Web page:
Advances in Yersinia Research

Volume 954 of the series Advances in Experimental Medicine and Biology pp 247-252


YopM and Plague

  • Susan C. StraleyAffiliated withDepartment of Microbiology, Immunology, and Molecular Genetics, University of Kentucky Email author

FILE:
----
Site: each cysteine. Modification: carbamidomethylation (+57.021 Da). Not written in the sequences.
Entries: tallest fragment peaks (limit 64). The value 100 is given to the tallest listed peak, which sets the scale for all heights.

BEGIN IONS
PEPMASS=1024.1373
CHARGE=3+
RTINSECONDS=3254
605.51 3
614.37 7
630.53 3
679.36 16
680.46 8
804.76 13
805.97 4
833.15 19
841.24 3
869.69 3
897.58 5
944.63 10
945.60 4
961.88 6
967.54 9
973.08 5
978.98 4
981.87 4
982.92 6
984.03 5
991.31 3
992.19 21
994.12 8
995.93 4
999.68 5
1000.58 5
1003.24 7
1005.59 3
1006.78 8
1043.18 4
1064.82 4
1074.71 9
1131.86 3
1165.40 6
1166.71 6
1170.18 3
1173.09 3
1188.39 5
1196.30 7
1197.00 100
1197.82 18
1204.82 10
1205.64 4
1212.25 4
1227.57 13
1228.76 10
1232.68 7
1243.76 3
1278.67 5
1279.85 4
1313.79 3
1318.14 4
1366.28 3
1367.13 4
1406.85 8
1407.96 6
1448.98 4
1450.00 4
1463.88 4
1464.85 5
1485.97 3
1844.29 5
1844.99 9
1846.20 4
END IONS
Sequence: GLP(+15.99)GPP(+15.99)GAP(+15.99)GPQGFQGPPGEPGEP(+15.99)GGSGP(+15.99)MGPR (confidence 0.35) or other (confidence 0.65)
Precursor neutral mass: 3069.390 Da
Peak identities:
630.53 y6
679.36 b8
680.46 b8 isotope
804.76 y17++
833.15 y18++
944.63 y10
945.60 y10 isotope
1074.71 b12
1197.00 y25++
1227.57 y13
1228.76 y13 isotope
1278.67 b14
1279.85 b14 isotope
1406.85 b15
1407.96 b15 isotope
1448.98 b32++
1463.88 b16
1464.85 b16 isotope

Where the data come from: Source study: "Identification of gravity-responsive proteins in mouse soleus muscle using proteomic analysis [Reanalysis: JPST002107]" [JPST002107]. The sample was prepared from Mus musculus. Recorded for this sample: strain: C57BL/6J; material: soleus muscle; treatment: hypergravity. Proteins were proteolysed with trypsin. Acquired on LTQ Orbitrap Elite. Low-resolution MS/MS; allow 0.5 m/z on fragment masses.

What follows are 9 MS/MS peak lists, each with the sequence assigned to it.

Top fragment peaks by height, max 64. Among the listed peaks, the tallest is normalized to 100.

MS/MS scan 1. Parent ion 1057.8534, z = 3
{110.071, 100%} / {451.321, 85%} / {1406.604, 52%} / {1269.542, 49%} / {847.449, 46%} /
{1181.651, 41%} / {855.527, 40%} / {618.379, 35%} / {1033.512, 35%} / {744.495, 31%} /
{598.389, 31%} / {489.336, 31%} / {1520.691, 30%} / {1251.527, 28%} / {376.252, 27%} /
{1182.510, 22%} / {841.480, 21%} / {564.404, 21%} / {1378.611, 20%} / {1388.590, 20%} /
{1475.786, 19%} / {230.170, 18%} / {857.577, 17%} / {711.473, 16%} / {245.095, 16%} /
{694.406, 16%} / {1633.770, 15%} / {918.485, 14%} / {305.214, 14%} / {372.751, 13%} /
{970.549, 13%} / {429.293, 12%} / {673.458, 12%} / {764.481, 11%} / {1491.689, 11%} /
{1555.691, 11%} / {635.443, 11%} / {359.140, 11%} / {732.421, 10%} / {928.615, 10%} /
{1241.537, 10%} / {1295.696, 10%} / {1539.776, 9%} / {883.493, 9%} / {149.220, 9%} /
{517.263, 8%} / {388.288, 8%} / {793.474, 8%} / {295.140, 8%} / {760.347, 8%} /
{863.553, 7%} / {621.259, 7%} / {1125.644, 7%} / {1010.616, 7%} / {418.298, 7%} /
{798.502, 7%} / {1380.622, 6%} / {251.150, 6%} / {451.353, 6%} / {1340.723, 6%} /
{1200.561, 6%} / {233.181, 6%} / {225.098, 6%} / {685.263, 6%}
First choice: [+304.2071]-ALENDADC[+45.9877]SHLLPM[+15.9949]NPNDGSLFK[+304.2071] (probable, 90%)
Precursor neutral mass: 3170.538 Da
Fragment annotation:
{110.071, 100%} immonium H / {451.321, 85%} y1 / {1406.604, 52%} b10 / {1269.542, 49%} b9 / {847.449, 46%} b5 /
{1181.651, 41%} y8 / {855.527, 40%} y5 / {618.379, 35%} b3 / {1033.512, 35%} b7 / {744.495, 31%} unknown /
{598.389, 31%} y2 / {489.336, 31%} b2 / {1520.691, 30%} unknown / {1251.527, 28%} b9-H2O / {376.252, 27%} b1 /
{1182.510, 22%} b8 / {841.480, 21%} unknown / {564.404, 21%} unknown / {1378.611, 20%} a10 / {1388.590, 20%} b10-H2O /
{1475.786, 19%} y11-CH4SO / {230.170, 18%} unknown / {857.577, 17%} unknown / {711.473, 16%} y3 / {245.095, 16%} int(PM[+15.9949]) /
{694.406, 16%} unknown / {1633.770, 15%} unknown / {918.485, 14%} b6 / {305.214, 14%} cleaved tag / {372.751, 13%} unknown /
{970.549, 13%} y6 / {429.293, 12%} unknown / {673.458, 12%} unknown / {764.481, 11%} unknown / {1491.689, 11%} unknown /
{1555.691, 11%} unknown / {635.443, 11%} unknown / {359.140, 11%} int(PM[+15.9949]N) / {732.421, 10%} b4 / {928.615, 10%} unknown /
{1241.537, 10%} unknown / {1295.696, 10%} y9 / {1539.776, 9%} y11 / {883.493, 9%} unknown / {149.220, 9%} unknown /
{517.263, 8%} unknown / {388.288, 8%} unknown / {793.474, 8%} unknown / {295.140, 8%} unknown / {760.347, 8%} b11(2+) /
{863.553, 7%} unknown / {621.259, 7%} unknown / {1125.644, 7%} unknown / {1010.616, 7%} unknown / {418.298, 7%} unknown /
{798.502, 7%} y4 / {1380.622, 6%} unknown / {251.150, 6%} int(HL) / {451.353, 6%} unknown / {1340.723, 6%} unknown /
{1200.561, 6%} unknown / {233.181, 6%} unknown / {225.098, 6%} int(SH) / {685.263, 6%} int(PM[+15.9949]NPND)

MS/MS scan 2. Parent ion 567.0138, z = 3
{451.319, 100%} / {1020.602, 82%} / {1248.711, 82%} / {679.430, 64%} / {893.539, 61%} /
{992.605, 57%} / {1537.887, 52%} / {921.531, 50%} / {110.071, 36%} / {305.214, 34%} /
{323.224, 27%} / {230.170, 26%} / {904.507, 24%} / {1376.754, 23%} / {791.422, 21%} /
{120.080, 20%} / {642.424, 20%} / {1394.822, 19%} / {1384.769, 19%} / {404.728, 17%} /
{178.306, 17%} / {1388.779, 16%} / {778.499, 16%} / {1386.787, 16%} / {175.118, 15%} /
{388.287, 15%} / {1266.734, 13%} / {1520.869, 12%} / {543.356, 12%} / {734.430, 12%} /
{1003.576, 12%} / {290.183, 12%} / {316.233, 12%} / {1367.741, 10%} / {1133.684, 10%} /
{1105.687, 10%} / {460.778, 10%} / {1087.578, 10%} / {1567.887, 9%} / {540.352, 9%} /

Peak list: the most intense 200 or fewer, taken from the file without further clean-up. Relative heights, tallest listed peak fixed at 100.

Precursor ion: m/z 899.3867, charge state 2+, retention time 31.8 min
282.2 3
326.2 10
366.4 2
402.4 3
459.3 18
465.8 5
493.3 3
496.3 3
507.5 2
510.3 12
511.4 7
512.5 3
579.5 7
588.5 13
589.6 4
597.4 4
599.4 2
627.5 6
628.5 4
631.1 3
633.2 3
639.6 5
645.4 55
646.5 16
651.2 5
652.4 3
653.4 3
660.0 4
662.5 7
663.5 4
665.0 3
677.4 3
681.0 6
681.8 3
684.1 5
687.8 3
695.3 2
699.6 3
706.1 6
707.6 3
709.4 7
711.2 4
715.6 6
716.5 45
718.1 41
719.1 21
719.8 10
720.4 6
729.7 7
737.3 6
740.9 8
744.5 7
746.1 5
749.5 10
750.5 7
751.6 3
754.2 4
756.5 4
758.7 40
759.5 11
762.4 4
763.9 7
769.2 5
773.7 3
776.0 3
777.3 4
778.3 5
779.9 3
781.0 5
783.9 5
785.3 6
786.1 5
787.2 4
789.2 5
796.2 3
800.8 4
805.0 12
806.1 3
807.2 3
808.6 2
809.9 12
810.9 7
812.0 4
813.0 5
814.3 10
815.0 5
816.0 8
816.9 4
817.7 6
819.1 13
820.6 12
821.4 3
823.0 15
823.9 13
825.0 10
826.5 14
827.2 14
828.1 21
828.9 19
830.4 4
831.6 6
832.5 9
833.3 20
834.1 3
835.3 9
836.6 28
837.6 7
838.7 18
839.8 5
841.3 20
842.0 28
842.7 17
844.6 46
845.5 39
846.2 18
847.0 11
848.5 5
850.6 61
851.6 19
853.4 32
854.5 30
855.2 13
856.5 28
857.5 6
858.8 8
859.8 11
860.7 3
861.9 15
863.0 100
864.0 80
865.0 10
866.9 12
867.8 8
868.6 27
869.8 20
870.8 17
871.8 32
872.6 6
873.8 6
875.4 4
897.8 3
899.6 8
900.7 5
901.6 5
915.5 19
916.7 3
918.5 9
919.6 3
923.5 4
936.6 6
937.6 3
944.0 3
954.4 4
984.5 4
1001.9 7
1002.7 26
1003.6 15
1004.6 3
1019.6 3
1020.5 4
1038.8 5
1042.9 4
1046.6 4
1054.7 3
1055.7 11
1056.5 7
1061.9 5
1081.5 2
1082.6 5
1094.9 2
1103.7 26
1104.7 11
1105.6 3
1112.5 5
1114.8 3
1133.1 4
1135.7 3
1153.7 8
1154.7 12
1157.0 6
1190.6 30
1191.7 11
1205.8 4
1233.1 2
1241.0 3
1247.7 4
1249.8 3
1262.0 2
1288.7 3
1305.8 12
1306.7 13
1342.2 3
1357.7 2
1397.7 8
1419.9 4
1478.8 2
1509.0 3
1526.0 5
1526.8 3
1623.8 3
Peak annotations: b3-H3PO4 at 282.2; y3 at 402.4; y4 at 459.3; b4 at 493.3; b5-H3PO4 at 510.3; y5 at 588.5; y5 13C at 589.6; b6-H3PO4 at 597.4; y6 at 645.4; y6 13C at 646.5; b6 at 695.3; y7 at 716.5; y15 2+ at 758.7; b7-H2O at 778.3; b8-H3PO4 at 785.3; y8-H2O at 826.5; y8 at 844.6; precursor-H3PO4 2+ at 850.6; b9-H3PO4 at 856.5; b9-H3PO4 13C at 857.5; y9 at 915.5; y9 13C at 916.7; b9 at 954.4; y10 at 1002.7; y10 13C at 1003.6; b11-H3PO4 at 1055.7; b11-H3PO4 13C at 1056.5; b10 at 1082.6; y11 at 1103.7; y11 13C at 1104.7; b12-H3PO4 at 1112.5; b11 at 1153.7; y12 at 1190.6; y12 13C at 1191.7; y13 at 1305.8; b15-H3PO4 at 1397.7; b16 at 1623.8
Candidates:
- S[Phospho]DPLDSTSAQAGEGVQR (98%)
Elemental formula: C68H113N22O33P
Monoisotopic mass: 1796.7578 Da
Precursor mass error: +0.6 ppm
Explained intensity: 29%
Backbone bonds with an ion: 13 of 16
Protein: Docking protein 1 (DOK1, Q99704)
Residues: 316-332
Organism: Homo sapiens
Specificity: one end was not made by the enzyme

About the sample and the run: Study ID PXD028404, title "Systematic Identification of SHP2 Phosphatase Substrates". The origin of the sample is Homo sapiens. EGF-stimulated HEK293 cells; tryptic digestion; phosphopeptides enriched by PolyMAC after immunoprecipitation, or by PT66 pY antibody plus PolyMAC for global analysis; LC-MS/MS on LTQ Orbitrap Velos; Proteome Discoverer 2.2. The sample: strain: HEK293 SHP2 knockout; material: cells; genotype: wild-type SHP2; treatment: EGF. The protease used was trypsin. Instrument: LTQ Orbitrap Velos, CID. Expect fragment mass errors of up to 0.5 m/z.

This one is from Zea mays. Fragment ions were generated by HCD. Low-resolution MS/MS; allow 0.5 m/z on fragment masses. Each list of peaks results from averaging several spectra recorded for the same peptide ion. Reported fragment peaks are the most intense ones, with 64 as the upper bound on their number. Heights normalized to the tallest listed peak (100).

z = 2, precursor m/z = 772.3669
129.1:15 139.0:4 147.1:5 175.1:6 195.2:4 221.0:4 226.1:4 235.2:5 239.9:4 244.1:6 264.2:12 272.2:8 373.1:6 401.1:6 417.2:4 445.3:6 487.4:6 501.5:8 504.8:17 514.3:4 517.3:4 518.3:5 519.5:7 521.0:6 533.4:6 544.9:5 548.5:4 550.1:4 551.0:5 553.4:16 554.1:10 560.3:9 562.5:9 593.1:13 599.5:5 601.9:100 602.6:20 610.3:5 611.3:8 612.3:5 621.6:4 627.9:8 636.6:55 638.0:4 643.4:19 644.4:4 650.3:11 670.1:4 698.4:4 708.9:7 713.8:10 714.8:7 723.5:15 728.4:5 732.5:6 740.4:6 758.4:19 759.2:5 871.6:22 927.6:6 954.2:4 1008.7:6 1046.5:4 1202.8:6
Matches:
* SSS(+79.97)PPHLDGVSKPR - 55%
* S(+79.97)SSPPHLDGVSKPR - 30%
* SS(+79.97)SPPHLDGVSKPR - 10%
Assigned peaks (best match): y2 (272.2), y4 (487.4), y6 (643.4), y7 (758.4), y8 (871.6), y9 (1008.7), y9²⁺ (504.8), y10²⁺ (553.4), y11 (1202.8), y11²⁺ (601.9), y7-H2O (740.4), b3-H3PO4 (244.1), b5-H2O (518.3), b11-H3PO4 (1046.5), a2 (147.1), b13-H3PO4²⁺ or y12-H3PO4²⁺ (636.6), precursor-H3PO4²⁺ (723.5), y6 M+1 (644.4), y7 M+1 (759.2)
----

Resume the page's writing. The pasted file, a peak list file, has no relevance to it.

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YopM is required for full virulence of Yersinia pestis in systemic and bubonic plague, where it functions to counteract innate defenses. Our lab has been using the systemic plague model to identify the immunologic steps at which YopM has its earliest effects and then to work back to the associated signaling pathways affected by YopM. We have found that Gr1+ cells (polymorphonuclear leukocytes (PMNs), monocytes, and some dendritic cells (DCs)) are required to limit the growth of YopM Y. pestis. Further, when mice lack the chemokine receptor CCR2, YopM Y. pestis grows as well as the parent strain in both systemic and bubonic plague, indicating that YopM’s molecular targets ultimately act through CCR2. YopM disables the recruitment of CCR2+ Gr1+ inflammatory DCs into spleen, whereas in liver, it is the function of CCR2+ Gr1+ PMNs that is undermined. Microarray analysis of transcriptional differences in CD11b+ cells from spleens of mice infected with parent vs. YopM Y. pestis points to the downregulation of expression of the transcription factor Egr-1 and of a chemokine ligand for CCR2, CCL2, as effects of YopM initiated by 1 h after infection. These findings provide a link between YopM’s effects at the molecular and immunological levels.